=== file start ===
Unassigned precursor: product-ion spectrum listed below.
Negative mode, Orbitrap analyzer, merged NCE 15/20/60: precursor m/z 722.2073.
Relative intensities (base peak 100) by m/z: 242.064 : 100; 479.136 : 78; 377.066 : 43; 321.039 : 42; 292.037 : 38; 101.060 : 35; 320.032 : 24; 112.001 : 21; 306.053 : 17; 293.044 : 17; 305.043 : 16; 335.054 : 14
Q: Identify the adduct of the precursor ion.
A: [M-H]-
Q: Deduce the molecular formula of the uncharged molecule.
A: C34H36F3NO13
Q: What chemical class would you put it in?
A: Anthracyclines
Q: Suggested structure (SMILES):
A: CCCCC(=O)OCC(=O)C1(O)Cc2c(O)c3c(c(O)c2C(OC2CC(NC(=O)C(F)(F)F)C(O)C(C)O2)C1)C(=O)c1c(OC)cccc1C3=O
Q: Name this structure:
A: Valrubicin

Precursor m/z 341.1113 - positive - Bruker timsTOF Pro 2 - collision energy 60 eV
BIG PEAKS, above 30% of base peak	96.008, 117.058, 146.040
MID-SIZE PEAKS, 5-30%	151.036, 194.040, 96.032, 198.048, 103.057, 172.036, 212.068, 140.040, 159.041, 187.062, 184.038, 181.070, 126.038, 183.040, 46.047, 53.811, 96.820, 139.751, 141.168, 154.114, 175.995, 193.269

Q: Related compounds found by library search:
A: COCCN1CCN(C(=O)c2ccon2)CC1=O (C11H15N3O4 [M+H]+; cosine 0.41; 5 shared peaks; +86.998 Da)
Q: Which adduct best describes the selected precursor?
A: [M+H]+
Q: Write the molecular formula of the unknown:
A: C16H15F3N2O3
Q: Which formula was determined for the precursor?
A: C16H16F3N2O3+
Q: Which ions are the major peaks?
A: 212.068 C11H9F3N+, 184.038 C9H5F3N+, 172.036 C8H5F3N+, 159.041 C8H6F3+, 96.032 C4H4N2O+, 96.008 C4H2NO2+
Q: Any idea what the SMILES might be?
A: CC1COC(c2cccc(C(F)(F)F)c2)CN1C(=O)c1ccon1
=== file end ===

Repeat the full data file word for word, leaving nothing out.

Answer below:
Unassigned precursor: product-ion spectrum listed below.
Negative mode, Orbitrap analyzer, merged NCE 15/20/60: precursor m/z 722.2073.
Relative intensities (base peak 100) by m/z: 242.064 : 100; 479.136 : 78; 377.066 : 43; 321.039 : 42; 292.037 : 38; 101.060 : 35; 320.032 : 24; 112.001 : 21; 306.053 : 17; 293.044 : 17; 305.043 : 16; 335.054 : 14
Q: Identify the adduct of the precursor ion.
A: [M-H]-
Q: Deduce the molecular formula of the uncharged molecule.
A: C34H36F3NO13
Q: What chemical class would you put it in?
A: Anthracyclines
Q: Suggested structure (SMILES):
A: CCCCC(=O)OCC(=O)C1(O)Cc2c(O)c3c(c(O)c2C(OC2CC(NC(=O)C(F)(F)F)C(O)C(C)O2)C1)C(=O)c1c(OC)cccc1C3=O
Q: Name this structure:
A: Valrubicin

Precursor m/z 341.1113 - positive - Bruker timsTOF Pro 2 - collision energy 60 eV
BIG PEAKS, above 30% of base peak	96.008, 117.058, 146.040
MID-SIZE PEAKS, 5-30%	151.036, 194.040, 96.032, 198.048, 103.057, 172.036, 212.068, 140.040, 159.041, 187.062, 184.038, 181.070, 126.038, 183.040, 46.047, 53.811, 96.820, 139.751, 141.168, 154.114, 175.995, 193.269

Q: Related compounds found by library search:
A: COCCN1CCN(C(=O)c2ccon2)CC1=O (C11H15N3O4 [M+H]+; cosine 0.41; 5 shared peaks; +86.998 Da)
Q: Which adduct best describes the selected precursor?
A: [M+H]+
Q: Write the molecular formula of the unknown:
A: C16H15F3N2O3
Q: Which formula was determined for the precursor?
A: C16H16F3N2O3+
Q: Which ions are the major peaks?
A: 212.068 C11H9F3N+, 184.038 C9H5F3N+, 172.036 C8H5F3N+, 159.041 C8H6F3+, 96.032 C4H4N2O+, 96.008 C4H2NO2+
Q: Any idea what the SMILES might be?
A: CC1COC(c2cccc(C(F)(F)F)c2)CN1C(=O)c1ccon1